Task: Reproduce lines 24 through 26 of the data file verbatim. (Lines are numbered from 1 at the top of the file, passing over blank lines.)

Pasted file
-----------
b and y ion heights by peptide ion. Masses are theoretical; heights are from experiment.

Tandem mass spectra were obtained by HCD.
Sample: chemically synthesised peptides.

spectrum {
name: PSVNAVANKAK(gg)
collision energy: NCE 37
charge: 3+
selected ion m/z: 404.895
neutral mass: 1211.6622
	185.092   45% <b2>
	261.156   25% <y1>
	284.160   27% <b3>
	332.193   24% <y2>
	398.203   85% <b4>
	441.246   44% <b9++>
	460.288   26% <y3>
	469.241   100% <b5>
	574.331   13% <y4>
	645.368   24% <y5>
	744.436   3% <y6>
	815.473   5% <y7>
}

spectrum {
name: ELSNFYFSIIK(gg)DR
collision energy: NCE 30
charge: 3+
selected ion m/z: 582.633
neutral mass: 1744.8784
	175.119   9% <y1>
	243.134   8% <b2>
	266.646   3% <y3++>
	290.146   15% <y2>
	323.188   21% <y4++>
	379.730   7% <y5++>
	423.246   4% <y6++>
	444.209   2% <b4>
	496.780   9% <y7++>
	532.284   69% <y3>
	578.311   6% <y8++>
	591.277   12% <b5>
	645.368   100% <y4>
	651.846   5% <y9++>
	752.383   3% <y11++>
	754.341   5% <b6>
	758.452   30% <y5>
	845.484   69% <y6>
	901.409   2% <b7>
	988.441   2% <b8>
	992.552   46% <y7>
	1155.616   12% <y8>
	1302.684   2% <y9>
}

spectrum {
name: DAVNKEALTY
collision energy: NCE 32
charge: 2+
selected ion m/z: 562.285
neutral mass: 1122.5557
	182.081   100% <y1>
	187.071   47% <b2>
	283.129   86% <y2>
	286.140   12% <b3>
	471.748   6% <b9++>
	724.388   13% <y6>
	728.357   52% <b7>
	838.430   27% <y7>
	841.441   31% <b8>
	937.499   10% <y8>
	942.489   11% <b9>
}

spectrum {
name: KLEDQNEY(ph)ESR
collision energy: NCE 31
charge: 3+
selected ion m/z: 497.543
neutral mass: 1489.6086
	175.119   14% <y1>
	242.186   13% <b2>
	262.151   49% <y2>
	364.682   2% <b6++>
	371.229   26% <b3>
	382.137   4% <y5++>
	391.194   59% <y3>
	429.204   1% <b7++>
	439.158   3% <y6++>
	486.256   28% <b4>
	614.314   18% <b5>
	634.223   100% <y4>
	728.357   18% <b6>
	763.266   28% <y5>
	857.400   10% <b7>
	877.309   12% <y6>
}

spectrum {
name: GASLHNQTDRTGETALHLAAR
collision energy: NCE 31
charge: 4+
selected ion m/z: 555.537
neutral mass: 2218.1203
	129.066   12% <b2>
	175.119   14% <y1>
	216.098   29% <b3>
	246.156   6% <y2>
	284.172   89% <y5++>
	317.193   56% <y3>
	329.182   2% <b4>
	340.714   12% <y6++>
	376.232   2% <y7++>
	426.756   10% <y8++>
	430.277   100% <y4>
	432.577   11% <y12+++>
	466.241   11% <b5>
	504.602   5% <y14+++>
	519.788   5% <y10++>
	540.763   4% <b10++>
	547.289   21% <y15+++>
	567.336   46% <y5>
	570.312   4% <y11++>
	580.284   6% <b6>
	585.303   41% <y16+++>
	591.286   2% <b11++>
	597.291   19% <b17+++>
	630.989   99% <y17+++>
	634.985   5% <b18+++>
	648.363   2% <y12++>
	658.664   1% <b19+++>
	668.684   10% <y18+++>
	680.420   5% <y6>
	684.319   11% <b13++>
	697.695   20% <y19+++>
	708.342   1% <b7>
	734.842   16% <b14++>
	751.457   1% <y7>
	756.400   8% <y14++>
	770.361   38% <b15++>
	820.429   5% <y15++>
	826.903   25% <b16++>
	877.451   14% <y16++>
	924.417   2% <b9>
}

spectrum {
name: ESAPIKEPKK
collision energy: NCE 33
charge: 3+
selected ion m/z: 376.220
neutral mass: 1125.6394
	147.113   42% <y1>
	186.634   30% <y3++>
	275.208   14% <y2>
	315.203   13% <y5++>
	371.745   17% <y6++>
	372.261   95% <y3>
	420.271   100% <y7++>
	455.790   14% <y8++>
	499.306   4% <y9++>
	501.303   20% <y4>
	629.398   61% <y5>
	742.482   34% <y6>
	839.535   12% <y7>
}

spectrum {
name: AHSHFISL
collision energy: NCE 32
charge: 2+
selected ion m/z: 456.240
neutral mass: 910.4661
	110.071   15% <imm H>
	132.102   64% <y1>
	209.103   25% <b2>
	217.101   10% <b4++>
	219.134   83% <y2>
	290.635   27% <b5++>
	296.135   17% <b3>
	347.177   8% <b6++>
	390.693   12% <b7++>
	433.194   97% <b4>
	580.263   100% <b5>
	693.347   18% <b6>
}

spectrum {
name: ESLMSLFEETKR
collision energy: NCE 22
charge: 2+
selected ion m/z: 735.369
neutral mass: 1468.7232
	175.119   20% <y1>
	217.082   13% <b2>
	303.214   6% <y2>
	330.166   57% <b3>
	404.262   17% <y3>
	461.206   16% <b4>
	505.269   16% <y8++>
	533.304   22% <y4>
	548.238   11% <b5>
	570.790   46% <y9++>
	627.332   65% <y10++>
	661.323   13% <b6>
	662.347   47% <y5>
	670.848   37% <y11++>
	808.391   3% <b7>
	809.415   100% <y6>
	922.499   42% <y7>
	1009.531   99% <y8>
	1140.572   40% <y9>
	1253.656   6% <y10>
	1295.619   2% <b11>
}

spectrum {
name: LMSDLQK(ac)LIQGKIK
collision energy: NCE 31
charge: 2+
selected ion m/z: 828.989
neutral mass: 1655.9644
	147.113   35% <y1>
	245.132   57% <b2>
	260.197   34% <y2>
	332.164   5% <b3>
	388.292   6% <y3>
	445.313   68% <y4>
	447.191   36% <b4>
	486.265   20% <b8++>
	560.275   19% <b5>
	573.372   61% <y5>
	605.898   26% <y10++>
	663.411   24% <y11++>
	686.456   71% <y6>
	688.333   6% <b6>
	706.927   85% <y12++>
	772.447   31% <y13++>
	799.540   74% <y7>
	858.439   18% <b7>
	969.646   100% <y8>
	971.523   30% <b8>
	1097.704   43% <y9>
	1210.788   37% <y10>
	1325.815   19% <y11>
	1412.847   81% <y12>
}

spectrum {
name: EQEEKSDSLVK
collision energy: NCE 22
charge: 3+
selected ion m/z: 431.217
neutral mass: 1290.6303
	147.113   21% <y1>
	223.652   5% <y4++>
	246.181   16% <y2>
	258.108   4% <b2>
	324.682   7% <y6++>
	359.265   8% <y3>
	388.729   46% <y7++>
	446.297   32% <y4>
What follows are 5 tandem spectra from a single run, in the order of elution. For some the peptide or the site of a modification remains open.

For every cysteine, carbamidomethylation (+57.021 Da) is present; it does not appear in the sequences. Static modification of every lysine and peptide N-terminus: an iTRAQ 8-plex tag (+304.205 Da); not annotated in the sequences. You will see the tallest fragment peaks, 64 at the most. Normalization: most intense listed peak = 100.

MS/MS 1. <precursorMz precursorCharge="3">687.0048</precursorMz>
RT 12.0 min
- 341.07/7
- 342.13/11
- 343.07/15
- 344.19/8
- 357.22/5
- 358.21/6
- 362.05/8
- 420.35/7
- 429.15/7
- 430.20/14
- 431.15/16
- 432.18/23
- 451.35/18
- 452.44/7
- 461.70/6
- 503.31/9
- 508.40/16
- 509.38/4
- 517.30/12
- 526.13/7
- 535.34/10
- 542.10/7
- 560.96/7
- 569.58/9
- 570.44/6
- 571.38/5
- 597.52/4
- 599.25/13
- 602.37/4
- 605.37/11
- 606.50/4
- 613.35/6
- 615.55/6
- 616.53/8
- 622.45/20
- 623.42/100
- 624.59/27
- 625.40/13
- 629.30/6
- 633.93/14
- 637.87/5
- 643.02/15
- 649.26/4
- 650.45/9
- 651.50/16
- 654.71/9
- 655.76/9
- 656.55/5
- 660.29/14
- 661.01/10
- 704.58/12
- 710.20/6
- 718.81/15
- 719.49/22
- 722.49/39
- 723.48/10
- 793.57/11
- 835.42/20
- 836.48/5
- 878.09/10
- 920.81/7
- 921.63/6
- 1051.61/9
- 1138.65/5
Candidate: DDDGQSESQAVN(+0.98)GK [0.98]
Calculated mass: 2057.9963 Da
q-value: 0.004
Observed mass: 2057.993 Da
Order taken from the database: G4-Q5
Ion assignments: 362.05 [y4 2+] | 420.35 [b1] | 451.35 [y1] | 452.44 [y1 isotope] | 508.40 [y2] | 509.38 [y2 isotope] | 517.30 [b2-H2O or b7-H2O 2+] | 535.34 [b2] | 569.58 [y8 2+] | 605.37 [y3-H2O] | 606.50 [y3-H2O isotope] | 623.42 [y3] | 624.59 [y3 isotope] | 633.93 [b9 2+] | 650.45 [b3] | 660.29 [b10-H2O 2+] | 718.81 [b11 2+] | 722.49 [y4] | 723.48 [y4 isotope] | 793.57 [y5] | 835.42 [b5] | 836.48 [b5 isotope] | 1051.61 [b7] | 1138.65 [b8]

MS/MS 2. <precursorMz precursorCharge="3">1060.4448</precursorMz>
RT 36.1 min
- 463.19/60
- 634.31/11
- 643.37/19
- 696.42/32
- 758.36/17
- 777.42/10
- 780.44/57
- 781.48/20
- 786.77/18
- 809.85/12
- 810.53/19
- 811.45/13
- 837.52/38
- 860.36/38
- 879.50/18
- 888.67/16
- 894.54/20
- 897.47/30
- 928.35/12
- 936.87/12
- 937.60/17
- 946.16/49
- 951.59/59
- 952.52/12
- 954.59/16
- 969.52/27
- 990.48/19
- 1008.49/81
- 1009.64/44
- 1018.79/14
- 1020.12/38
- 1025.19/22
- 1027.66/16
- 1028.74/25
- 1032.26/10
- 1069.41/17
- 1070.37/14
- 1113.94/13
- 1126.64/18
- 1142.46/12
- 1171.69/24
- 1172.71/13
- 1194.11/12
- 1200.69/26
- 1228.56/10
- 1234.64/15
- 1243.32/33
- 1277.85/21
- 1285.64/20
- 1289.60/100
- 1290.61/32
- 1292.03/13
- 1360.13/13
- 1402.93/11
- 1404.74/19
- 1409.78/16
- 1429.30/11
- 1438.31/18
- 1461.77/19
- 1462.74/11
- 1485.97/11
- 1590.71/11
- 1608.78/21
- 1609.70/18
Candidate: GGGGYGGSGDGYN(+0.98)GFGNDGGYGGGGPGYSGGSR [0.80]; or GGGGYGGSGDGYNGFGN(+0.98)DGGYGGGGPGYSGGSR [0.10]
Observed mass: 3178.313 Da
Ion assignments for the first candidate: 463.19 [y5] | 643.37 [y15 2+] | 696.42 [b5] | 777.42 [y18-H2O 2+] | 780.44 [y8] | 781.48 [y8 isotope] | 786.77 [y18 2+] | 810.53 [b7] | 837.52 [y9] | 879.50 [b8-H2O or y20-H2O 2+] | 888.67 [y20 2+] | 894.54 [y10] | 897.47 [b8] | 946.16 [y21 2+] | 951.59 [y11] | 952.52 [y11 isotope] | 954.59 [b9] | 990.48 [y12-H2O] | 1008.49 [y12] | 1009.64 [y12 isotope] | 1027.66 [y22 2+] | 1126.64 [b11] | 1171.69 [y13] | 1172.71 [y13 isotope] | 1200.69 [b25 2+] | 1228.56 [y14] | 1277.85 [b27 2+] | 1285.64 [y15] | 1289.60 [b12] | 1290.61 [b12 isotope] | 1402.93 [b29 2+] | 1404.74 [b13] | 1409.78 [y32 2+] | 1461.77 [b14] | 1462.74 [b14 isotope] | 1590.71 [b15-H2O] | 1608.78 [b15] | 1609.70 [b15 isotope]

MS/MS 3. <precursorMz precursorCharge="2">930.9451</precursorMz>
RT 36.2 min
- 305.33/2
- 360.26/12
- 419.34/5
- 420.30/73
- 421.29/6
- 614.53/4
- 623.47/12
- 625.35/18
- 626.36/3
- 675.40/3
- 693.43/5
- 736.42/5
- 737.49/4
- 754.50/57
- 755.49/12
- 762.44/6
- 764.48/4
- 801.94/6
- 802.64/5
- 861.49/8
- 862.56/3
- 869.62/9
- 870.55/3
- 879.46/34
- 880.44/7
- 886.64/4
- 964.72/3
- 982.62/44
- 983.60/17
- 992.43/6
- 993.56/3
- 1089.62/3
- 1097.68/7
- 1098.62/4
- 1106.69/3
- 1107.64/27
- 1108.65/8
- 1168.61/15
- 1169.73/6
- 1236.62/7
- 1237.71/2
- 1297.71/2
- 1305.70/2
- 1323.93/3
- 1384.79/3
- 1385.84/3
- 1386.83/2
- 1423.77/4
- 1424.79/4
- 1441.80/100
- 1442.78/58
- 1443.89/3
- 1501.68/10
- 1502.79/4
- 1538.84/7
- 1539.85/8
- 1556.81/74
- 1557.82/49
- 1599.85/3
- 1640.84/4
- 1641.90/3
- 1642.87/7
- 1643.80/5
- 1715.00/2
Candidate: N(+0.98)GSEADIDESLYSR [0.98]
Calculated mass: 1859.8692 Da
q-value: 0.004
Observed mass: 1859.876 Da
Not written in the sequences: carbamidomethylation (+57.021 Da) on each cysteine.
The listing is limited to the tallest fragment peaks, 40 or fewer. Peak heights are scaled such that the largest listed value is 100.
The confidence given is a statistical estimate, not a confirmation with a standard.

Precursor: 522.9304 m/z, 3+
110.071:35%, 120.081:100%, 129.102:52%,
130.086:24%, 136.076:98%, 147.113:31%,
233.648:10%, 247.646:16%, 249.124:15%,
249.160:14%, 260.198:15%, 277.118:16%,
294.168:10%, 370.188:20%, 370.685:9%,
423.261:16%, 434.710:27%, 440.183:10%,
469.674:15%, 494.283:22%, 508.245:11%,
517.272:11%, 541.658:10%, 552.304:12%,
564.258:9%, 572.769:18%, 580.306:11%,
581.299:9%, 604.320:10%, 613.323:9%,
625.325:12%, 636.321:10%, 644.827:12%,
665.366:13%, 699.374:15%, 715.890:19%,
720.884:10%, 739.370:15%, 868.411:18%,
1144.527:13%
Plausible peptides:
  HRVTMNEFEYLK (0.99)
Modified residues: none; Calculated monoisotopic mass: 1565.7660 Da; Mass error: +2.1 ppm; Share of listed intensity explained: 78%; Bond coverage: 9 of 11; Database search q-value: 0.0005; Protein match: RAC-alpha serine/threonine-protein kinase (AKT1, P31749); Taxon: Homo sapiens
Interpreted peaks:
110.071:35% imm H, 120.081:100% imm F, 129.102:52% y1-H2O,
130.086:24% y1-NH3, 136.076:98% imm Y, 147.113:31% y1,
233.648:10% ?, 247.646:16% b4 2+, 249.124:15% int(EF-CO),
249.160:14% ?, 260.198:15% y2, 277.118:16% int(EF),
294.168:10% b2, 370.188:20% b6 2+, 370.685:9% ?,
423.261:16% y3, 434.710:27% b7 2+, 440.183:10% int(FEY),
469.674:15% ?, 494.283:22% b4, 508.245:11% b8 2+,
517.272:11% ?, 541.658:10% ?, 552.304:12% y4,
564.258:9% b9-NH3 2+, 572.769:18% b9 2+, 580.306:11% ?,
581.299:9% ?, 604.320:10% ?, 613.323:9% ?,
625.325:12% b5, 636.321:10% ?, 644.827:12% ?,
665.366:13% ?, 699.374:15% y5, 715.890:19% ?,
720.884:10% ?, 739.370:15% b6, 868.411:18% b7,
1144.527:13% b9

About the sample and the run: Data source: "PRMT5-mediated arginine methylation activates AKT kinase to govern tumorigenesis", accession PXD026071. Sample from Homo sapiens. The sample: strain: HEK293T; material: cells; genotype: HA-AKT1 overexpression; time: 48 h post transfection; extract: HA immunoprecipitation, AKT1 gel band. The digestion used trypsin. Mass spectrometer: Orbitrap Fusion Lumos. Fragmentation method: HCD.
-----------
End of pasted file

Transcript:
name: ELSNFYFSIIK(gg)DR
collision energy: NCE 30
charge: 3+